Ranking governments on AI - it's time to act
By Isak Nti Asare and Hannah Miller
Map displaying the results of Oxford Insights' 2017 Government AI Readiness Index
This week, the Economist Intelligence Unit, sponsored by the tech firm ABB, released their report The Automation Readiness Index: Who is Ready for the Coming Wave of Automation? The paper quickly attracted sensationalist headlines about the ‘rise of the robots’, similar to some of those we saw last year when we released our Government AI Readiness Index.
Although at first glance the two indexes seem to be measuring similar things, a look at the EIU’s report and input metrics reveals a number of interesting differences. The principal difference is what each index sets out to measure. Our index specifically set out to answer the question: how well placed are the national governments in the OECD to take advantage of the benefits of automation in their operations? In other words, our index captures the capacity of national governments to use AI to help transform their own public service delivery and operations.
The EIU’s index has a different focus. Their index sets out to “determine which countries are better positioned to take up the policy challenges that automation poses”. The inputs focus on three areas: the innovation environment that helps support research into AI and AI-related businesses; education policies that help to develop the human skills needed to develop and operate these technologies; and labour market policies designed to manage the transition to an automated economy. The EIU’s index therefore focuses on capturing certain aspects of the policy environment of a given country, as a composite indicator of how prepared that country is for the implementation of AI on a grand scale in society.
We believe strongly in the importance of developing high-quality, in-country AI talent if a country is to thrive in the so-called fourth industrial revolution. There was a commendable emphasis in the EIU’s report on education policies, with indicators ranging from technology education programmes, to career guidance programmes, to the use of AI and data in education. Implementation of AI requires a much broader perspective, which the EIU sought to capture through 52 indicators, divided into the focus areas discussed above. Our more narrowly focused index is comprised of nine input metrics, divided into three subgroups (public service reform, economy and skills, and digital infrastructure). The EIU made interesting use of qualitative inputs, such as interviews with experts from around the world, to add some context and colour to their report.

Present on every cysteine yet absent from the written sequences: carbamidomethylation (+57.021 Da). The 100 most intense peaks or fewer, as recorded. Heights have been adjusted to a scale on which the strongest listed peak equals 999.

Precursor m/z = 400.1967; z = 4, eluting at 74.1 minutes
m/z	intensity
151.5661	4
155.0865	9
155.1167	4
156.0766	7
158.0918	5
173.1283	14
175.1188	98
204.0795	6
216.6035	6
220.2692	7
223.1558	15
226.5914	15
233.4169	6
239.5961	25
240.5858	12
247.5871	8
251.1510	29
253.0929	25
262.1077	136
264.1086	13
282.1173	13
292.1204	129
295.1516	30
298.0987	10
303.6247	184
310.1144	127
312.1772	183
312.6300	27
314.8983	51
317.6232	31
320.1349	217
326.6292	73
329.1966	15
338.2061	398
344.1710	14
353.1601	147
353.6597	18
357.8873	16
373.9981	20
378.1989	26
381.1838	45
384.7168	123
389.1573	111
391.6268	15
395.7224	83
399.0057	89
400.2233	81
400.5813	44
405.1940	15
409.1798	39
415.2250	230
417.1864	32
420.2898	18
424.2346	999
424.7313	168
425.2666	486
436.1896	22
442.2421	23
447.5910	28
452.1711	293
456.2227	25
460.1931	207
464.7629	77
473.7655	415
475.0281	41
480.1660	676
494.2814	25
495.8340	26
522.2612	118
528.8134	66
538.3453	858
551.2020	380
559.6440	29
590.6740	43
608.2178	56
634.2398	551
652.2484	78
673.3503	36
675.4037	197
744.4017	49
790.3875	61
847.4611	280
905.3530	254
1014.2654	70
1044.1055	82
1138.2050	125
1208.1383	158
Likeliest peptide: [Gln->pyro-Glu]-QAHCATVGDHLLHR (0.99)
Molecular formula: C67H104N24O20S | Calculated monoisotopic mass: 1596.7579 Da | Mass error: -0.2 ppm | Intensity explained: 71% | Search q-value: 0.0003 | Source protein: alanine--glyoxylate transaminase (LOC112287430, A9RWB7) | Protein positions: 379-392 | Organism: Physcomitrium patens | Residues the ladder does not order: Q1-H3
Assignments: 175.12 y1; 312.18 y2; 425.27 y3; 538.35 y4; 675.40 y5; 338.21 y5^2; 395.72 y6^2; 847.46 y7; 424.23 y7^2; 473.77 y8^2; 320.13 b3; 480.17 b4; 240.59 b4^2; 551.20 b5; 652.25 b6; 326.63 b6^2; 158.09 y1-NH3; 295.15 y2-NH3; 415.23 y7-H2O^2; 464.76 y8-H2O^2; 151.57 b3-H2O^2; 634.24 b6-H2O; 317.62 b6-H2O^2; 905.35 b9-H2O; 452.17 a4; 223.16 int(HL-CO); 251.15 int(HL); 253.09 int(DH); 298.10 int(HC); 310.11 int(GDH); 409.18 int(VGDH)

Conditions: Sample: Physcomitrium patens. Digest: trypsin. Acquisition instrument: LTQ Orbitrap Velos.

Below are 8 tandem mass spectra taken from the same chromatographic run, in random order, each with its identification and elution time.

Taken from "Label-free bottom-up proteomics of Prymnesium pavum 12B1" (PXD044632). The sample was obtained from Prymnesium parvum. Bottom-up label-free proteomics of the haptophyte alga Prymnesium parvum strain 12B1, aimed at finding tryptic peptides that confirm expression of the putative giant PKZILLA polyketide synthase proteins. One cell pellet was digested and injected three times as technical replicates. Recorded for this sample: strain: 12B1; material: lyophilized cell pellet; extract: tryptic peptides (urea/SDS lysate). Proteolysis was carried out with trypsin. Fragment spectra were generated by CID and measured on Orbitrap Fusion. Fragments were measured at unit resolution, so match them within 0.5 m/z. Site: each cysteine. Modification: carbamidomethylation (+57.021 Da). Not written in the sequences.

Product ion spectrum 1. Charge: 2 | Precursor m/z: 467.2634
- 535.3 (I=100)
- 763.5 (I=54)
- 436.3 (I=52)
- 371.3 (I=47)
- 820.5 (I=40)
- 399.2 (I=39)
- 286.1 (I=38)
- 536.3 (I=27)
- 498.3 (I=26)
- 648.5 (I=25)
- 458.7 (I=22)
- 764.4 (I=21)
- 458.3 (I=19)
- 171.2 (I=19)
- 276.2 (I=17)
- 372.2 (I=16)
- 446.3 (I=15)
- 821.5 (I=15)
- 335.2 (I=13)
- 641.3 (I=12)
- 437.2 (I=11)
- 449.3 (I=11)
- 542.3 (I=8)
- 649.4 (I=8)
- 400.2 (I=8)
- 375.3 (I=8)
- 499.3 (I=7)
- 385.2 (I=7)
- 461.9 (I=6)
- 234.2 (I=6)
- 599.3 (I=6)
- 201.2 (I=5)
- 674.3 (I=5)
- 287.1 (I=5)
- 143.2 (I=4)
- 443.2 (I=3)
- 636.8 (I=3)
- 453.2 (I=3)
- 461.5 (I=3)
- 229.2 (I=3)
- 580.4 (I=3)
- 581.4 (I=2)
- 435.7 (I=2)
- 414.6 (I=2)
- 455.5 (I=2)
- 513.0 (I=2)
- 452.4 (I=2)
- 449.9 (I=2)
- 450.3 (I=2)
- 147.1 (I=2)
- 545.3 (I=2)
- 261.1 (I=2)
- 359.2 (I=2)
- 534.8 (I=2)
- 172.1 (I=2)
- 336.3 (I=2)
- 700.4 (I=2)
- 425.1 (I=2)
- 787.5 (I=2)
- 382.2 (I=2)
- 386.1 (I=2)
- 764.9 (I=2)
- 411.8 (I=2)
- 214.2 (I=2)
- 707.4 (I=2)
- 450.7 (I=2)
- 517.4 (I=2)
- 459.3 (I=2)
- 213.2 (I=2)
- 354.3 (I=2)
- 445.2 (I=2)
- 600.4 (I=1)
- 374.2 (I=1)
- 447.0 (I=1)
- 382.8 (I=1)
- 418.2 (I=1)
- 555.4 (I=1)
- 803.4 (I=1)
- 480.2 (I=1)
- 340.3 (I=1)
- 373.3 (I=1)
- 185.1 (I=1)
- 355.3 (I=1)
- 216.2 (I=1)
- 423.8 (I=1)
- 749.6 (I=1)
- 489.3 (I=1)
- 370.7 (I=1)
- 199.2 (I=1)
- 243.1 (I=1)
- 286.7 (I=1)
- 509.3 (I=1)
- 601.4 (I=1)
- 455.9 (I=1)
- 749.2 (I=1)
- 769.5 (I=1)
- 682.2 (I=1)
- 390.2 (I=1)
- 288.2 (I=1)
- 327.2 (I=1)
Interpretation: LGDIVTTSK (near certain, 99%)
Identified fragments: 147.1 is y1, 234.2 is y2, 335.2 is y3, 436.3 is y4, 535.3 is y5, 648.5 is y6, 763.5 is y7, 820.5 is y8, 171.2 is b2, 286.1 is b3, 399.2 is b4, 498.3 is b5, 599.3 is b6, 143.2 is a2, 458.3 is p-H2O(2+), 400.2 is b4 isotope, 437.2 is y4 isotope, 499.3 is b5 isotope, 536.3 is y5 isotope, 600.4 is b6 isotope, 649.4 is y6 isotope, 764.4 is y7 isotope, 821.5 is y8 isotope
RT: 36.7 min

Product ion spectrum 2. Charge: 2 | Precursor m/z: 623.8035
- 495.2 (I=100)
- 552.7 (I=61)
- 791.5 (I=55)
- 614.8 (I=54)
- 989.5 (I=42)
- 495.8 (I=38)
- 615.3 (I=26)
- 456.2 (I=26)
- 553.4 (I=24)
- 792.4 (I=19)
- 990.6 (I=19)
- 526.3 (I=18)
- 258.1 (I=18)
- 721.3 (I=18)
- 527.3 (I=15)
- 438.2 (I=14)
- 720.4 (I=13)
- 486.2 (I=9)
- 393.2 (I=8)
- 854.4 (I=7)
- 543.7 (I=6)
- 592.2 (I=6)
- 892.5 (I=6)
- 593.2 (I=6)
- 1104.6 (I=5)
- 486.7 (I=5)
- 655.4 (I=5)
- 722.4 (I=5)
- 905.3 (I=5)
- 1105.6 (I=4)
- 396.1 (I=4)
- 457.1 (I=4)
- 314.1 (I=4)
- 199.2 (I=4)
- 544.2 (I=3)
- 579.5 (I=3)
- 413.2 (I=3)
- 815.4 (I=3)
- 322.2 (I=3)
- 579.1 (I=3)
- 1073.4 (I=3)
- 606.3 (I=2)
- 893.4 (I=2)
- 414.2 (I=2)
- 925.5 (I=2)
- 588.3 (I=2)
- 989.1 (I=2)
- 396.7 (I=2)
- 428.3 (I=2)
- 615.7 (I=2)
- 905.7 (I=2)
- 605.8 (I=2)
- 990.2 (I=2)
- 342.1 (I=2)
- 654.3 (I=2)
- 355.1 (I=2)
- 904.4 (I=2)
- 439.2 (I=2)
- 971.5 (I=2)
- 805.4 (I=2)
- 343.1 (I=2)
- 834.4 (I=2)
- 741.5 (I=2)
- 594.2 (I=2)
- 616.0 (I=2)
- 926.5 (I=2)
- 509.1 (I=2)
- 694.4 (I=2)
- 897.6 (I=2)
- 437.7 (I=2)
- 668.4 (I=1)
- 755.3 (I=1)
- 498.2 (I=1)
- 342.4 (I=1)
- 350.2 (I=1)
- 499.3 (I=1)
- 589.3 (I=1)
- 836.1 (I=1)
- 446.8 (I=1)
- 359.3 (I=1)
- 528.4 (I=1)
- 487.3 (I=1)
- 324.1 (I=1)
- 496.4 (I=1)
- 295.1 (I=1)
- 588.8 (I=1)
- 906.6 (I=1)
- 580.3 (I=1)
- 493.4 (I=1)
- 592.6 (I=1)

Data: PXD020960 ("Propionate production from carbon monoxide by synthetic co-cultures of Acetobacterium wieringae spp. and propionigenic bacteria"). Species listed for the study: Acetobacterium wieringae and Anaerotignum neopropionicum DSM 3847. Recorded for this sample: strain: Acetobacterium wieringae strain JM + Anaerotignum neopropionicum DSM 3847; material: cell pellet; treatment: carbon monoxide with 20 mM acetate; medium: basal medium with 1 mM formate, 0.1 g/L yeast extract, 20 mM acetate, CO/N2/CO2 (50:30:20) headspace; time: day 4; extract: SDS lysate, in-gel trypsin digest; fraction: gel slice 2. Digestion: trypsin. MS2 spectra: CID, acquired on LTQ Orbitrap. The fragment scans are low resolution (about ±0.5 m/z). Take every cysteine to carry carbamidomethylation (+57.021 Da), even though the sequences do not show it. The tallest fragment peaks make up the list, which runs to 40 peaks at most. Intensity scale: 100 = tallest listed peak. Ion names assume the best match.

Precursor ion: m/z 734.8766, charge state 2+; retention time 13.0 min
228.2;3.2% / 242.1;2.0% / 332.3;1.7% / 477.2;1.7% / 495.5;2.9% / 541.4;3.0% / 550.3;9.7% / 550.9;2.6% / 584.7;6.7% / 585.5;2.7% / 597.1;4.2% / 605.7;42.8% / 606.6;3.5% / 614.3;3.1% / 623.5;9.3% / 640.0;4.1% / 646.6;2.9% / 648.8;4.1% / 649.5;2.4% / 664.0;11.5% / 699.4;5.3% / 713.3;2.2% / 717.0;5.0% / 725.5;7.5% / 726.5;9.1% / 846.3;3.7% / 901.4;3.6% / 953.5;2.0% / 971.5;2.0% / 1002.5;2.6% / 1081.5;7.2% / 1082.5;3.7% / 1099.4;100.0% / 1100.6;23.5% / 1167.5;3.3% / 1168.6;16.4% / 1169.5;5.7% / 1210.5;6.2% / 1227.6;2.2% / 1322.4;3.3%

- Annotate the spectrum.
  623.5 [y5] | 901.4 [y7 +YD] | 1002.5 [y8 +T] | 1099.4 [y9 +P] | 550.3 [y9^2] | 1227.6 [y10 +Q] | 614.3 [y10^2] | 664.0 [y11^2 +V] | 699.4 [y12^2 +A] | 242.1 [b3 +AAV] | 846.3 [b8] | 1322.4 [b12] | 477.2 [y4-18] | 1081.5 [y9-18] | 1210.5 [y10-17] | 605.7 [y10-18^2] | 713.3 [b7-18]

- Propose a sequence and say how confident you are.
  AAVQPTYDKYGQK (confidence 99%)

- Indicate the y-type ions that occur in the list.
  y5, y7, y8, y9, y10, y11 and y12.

The EIU posits that robust policy responses to address the challenges and opportunities of AI have so far been lacking. We disagree. Governments have already begun to create wide ranging and forward-thinking policy documents to lay out strategies for how they plan to maximise AI’s benefits, and mitigate its potentially negative impacts. France’s strategy for example, #FranceIA, examines AI’s likely social and economic impacts, and sets out to prepare the country for the future through training and research. There is a clear emphasis in the strategy of creating a multi-stakeholder approach. We recently published a blog reviewing existing national AI strategies, and the five key themes that these strategies share:
- Using AI in government and public services;
- Research and development;
- Capacity, skills and education;
- Data and digital infrastructure.
Since then, new countries have produced comprehensive strategies for AI, including Mexico, whose forthcoming AI strategy is to be based on work carried out by Oxford Insights in collaboration with our Mexican partners C Minds. Other governments, such as India, are currently working to develop theirs. 25 European countries recently signed up to the EU’s Declaration of Cooperation on AI, pledging to work together to maximise the benefits and minimise the challenges of automation.
Both indexes illustrate a stark reality: governments cannot afford to avoid the rise of AI. Those who fail to take action will be left behind. Our Government AI Readiness Index shows that many national governments are ready to proactively engage with these debates. The EIU’s implementation index complements ours, in showing why it is important that governments take action now. The disparity between capacity and implementation is seemingly large, but we must not discount the agency of governments to create an environment to take advantage of the benefits of AI, while mitigating its challenges. It is encouraging that many governments have already begun to act.
Oxford Insights will be publishing our annual Government AI Readiness Index later in 2018. If you have suggestions for this year’s Index or on our methodology, please get in touch at email@example.com. We also welcome interest from organisations looking to sponsor our research.